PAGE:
Microsoft pushed Apple for compromise to get Game Pass on the App Store

Aurich Lawson / Getty Images

Last year, Apple rolled out a set of onerous guidelines that required streaming game subscription services like Xbox Game Pass to package each available title as a separate app in the iOS App Store. At the time, Microsoft said this solution “remains a bad experience for customers. Gamers want to jump directly into a game from their curated catalog within one app, just like they do with movies or songs, and not be forced to download over 100 apps to play individual games from the cloud.”

However, new emails revealed as part of the Epic v. Apple trial (and unearthed by The Verge) show how seriously Microsoft was considering working within these guidelines. The emails show that Microsoft engaged Apple in detailed negotiations about how individual xCloud streaming apps could work as a technical matter and even dangled the possibility of streaming “exclusive AAA titles” from outside of Game Pass to help broker a compromise position.

Splitting the baby

In the emails, sent between February and April of 2020, Microsoft Xbox head of business development Lori Wright laid out some concerns about the idea of packaging each Xbox streaming game as an individual iOS app. For users, such a system would lead to cluttered home screens and the potential for “orphaned” app icons when games were removed from Game Pass, Wright wrote. For Microsoft and Apple, the system would also lead to lots of extra overhead in terms of app store metadata management and app review time, she wrote.

More significantly, though, packaging each streaming game as its own app would require sending out countless app updates whenever the core “streaming stack” was updated. “As we’ve run our Preview testing with hundreds of thousands of customers, our data shows that large parts of the audience play upwards of 10+ titles per month, or over 100 in the course of a year,” Wright wrote. “When we update all of the binaries at the same time, this will result in huge batches of app updates.”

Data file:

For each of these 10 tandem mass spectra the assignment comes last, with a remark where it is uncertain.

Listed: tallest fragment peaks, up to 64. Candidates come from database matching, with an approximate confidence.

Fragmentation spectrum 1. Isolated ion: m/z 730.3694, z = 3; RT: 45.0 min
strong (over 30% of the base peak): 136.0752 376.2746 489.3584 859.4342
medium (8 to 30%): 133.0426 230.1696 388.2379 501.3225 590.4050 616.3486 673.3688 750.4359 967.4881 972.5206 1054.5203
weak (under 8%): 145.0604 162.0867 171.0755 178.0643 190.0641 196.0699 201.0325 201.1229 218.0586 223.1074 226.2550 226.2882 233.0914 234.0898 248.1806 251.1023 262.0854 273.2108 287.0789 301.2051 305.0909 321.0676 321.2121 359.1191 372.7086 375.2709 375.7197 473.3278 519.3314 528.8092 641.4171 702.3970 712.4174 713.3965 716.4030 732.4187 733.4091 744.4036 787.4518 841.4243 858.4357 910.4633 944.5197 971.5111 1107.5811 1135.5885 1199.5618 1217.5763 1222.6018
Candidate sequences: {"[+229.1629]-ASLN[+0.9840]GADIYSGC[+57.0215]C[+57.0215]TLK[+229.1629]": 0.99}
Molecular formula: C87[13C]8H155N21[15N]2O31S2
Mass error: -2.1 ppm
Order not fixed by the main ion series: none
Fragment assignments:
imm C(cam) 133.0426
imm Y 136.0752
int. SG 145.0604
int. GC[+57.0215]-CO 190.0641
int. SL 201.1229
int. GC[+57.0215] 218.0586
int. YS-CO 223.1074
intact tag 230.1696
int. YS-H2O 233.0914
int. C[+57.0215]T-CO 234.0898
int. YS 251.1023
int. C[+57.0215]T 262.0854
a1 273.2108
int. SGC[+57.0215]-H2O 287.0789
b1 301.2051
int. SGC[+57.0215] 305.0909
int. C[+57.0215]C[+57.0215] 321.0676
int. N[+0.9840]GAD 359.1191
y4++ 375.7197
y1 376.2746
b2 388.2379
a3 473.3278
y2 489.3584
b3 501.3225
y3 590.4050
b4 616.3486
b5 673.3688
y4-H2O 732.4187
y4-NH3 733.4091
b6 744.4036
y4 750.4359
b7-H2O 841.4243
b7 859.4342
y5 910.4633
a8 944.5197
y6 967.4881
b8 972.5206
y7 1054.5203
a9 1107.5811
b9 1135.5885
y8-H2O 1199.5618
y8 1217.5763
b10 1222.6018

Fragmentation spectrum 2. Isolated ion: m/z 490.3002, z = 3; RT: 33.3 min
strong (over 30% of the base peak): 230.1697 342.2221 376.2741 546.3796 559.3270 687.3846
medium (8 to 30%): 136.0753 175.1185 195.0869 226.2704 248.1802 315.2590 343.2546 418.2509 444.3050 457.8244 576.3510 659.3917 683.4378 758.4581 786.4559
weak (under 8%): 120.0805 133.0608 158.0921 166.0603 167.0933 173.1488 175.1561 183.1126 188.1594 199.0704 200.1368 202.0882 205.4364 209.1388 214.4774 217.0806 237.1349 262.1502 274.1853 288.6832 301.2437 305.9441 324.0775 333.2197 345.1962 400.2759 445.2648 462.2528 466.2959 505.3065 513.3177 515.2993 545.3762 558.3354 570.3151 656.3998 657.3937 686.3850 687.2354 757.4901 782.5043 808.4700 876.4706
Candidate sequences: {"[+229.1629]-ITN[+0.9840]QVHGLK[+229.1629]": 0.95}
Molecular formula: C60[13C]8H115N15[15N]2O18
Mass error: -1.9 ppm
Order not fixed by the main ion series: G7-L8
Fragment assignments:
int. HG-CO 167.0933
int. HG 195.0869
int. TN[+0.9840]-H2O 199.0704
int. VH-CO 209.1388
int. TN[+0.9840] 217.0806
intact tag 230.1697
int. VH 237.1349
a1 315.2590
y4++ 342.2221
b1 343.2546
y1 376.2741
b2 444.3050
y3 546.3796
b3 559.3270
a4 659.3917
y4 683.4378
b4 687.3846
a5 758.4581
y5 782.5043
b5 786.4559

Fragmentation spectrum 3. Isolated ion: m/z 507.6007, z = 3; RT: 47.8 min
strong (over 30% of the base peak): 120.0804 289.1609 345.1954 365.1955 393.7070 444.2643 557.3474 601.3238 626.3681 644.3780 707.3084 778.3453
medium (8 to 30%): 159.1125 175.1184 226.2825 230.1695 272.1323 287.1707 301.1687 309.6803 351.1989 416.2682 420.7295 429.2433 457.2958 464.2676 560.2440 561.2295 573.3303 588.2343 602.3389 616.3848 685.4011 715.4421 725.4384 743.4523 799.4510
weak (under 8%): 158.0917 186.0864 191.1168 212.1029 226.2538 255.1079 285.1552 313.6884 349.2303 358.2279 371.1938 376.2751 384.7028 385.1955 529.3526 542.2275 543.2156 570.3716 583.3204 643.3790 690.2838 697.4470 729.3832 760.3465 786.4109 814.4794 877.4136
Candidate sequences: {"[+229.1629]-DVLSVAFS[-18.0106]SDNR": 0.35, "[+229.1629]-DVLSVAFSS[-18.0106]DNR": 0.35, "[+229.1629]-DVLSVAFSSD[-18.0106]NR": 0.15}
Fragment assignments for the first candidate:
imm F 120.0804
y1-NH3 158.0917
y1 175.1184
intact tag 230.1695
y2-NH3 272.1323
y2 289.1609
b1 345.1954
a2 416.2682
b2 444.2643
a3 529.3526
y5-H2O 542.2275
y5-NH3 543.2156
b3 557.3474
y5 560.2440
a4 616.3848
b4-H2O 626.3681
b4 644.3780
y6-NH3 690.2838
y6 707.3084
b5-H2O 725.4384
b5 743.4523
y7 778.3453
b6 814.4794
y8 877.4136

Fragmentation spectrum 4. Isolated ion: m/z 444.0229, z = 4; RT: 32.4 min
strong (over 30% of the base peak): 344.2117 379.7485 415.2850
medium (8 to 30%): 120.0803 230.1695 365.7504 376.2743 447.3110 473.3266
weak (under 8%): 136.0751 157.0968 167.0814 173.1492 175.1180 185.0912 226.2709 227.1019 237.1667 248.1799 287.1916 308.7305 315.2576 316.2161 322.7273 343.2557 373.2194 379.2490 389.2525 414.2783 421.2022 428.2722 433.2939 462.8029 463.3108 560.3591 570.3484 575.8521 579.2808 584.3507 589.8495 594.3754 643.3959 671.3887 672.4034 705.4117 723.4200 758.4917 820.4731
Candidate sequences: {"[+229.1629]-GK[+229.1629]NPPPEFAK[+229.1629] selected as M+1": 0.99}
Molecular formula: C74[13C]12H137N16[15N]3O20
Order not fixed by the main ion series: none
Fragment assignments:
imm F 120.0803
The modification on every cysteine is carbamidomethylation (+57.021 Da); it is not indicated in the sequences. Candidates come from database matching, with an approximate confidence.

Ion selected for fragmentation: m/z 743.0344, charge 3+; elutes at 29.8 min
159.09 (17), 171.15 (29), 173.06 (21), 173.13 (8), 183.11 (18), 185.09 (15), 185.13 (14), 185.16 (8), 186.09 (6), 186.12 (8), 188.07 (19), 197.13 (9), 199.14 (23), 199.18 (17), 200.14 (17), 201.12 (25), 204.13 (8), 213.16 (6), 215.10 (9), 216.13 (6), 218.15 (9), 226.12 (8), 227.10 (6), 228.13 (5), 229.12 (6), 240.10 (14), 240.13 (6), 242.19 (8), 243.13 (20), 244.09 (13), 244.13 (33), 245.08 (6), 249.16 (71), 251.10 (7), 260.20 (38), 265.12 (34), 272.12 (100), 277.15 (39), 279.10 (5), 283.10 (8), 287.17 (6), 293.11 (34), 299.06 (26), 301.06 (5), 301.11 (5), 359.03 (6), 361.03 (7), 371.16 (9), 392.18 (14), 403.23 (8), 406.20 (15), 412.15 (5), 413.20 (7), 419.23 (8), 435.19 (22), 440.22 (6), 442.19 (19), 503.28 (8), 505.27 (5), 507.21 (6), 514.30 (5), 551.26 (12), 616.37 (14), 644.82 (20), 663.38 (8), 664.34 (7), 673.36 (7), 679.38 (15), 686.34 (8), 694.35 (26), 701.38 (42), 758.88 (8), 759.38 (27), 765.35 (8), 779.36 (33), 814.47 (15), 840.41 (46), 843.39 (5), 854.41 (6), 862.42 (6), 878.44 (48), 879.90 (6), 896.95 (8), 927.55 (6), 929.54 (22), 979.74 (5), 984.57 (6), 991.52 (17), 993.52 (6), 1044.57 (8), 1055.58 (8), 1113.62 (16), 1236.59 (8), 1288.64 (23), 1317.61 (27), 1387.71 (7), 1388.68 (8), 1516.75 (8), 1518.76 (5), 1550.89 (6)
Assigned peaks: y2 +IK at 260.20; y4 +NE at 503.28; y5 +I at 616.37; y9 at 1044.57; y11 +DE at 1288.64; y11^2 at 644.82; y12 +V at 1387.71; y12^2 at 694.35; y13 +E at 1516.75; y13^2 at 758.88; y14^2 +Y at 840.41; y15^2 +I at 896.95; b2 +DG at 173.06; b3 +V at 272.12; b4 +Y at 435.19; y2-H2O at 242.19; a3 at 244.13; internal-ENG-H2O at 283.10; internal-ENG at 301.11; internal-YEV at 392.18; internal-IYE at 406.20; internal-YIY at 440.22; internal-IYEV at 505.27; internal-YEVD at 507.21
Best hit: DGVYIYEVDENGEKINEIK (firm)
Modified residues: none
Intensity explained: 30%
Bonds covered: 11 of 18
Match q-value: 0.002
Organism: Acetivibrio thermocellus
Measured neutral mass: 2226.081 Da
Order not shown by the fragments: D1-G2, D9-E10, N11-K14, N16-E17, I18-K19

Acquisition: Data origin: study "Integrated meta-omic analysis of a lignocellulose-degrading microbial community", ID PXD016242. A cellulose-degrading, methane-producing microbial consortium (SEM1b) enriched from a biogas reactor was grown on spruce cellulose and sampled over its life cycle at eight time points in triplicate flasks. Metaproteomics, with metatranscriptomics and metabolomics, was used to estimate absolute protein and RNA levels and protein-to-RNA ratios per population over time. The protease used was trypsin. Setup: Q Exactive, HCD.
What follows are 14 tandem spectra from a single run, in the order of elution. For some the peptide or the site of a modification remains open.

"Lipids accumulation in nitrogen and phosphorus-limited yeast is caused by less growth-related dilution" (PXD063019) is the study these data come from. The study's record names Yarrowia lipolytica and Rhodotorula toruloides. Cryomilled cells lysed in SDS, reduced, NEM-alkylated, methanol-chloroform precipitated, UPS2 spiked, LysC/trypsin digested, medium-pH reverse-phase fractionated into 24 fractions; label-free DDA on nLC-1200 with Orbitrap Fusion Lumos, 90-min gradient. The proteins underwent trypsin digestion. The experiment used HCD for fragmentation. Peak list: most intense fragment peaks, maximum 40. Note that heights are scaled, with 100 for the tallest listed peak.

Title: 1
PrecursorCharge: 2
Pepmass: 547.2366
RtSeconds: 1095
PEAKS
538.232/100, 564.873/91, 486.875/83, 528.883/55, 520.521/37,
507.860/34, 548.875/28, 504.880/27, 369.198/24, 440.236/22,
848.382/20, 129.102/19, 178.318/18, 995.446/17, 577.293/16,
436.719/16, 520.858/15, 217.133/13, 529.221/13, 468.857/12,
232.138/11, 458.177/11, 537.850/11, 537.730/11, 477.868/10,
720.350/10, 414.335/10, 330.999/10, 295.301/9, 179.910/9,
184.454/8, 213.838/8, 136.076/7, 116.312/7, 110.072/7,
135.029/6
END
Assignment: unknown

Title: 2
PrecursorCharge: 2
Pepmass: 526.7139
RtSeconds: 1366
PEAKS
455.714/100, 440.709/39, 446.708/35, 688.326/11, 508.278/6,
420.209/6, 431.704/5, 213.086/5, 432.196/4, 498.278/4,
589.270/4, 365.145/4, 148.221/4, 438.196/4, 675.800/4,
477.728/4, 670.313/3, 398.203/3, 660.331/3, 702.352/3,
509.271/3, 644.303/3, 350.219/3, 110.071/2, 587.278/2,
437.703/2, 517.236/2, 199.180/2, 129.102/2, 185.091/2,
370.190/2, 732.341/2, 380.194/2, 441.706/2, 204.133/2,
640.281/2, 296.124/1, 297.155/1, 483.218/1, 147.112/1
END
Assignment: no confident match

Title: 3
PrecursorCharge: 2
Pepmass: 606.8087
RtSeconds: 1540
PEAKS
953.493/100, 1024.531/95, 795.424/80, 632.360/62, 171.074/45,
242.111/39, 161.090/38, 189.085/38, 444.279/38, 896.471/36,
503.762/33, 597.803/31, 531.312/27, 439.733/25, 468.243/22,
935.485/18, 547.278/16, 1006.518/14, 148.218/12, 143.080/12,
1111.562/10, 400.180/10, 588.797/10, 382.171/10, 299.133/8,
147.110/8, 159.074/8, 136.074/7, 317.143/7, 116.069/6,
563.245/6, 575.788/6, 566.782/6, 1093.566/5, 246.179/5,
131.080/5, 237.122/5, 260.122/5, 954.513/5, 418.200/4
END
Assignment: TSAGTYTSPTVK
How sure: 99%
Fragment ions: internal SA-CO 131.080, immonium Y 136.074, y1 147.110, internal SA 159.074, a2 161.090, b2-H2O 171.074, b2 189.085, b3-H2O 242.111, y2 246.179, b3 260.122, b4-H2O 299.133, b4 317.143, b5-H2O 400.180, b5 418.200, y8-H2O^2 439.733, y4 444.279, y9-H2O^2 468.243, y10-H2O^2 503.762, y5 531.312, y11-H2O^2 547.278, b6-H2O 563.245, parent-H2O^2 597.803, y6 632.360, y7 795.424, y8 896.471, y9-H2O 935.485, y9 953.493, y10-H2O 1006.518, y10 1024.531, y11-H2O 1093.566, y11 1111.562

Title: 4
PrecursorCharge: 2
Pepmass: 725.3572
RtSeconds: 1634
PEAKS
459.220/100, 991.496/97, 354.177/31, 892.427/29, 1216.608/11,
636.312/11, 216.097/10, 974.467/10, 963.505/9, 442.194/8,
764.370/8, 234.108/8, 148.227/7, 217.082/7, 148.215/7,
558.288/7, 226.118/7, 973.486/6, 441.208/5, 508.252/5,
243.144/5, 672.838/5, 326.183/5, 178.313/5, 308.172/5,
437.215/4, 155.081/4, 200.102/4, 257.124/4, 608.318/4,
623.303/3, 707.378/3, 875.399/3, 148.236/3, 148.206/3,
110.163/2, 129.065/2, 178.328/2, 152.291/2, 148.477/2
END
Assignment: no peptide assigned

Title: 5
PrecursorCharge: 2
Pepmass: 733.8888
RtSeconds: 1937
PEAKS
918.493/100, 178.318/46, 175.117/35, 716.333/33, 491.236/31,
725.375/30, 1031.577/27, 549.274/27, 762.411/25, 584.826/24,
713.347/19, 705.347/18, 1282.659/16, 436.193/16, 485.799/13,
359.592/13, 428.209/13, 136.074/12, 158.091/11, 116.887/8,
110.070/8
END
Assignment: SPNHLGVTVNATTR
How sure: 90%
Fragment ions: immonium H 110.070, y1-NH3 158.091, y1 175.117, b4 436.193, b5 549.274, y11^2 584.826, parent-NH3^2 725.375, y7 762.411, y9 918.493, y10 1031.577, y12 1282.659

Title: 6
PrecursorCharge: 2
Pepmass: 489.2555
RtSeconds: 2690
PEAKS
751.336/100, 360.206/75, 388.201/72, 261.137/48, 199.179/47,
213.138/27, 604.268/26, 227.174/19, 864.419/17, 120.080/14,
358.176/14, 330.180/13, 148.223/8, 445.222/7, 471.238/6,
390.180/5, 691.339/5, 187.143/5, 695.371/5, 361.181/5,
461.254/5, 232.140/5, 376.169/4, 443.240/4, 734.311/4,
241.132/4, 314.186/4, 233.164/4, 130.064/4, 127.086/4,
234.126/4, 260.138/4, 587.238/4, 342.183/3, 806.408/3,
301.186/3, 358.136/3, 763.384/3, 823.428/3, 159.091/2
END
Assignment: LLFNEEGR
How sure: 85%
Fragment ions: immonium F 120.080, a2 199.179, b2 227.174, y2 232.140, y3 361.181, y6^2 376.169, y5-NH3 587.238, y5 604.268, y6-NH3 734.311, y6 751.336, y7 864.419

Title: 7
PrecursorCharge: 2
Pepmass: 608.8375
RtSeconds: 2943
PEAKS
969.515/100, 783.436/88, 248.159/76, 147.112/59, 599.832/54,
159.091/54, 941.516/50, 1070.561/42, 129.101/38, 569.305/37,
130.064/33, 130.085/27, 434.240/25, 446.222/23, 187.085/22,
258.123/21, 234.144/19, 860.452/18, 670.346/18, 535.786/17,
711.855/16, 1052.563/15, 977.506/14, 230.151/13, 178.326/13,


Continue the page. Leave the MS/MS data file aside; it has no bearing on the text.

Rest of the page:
To get around this problem, Wright proposed a “middle ground” option where individual streaming game apps “would effectively be a ‘shortcut’ or ‘bookmark’ to the streaming application.” The idea, as Wright laid it out, would be to have a single Xbox “streaming stack” app weighing in at roughly 150MB, alongside individual 30MB “shortcut” downloads for each available game, which would then launch inside the main xCloud streaming app.

This would be a major improvement over a system in which each Game Pass title needed to be its own 150MB download with a full copy of the streaming stack included, Wright wrote. Under this compromise system, users would “get smaller game downloads, each game will have to be installed only once, and it never requires an update for changes to the streaming stack. It also creates one single network connection per device instead of a network connection per app.”

Did someone say exclusives?

Wright’s emails also refer to discussions about “bringing Xbox exclusive games, specifically those not in Game Pass, to iOS” by allowing users to either purchase or rent streaming versions that could run on iOS. Wright sold this to Apple as “an incredibly exciting opportunity for iOS users to get access to these exclusive AAA titles in addition to the Game Pass games.” But such a setup would require splitting the core streaming tech as a separate app “to deliver the right experience,” Wright wrote.

Speaking to The Verge, Xbox Cloud Gaming CVP Kareem Choudhry said that “our proposal for bringing games through individual apps was designed to comply with App Store policies… Forcing each game to include our streaming tech stack proved to be unrealistic from a support and engineering perspective and would create an incredibly negative experience for customers.”

The Verge also cited potential Apple complaints about in-app purchases available through Game Pass games and technical issues with how Apple would take its share of any such purchases. But Choudry said those concerns were not central to scuttling the partnership, saying, “We currently provide Xbox Cloud Gaming through a singular Xbox Game Pass app in the Google Play Store without IAP enabled… and we would do the same through the App Store if allowed.”

Eventually, all these negotiations became moot, of course, and Microsoft simply rolled out iOS Game Pass streaming as a web app earlier this year to get around the issue. But these new internal emails show just how seriously Microsoft was taking the possibility of jumping through Apple’s hoops to get its streaming games listed on the App Store’s important digital real estate.